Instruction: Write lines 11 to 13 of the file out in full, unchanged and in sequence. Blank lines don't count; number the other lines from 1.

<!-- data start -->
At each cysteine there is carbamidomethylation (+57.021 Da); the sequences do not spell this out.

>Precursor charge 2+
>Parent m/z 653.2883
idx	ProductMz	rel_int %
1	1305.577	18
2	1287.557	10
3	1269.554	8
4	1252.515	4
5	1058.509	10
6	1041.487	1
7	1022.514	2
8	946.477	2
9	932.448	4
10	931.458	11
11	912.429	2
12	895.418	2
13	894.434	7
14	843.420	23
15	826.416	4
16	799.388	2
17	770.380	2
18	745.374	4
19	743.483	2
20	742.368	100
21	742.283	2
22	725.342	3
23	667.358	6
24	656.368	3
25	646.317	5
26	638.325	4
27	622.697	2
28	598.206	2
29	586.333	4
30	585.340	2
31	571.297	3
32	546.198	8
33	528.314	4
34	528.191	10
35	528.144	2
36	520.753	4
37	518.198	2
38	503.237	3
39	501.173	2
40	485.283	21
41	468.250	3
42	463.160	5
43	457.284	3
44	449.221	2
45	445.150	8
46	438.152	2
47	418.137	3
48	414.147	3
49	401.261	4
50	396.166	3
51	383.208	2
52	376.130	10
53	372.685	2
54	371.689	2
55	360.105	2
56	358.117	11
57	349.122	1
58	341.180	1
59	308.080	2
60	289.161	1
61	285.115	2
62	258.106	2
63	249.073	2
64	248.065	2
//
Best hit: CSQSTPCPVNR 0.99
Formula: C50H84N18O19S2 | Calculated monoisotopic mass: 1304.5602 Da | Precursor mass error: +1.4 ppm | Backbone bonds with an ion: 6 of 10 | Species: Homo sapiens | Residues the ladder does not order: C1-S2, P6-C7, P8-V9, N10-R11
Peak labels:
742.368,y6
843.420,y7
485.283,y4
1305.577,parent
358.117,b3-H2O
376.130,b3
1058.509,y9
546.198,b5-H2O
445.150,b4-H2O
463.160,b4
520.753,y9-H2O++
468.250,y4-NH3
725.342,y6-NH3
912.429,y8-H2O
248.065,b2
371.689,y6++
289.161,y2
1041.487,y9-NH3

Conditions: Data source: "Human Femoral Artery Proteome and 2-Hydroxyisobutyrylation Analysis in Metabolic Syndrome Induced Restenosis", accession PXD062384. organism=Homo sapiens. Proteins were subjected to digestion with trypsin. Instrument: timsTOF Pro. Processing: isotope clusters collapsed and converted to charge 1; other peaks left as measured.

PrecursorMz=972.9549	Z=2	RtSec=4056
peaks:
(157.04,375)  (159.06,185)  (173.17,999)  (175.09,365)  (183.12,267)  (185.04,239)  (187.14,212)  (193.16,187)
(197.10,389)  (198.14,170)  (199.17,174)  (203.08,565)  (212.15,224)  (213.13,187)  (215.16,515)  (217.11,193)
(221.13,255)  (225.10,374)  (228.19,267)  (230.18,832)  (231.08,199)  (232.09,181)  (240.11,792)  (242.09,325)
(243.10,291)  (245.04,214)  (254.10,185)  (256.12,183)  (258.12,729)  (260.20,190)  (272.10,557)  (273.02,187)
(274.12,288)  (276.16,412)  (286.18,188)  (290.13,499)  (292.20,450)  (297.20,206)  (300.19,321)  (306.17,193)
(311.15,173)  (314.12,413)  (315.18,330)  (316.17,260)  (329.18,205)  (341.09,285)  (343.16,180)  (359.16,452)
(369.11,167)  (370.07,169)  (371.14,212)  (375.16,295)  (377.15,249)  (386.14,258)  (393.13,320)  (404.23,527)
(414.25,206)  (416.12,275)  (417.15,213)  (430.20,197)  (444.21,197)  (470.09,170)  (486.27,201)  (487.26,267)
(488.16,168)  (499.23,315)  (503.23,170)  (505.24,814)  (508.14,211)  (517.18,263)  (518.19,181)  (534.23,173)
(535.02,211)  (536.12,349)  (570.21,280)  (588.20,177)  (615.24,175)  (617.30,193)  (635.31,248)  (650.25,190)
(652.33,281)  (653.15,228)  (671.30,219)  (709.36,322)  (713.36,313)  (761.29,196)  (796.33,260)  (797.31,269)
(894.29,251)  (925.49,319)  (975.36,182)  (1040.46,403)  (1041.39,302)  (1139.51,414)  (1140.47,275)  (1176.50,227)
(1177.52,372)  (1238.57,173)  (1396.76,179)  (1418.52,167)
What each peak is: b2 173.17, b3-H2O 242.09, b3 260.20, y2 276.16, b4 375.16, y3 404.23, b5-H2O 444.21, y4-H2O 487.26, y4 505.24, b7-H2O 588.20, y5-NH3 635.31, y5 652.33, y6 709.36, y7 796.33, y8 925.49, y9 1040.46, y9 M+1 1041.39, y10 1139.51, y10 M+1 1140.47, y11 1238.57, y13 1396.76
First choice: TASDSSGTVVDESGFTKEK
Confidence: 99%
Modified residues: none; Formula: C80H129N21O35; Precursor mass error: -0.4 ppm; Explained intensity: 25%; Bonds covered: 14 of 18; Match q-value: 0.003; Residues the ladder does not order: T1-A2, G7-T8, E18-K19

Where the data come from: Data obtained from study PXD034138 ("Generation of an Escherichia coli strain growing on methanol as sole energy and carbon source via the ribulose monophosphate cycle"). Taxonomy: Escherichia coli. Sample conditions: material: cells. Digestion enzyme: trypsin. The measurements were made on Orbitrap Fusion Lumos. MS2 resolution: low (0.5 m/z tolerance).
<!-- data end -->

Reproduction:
7	1022.514	2
8	946.477	2
9	932.448	4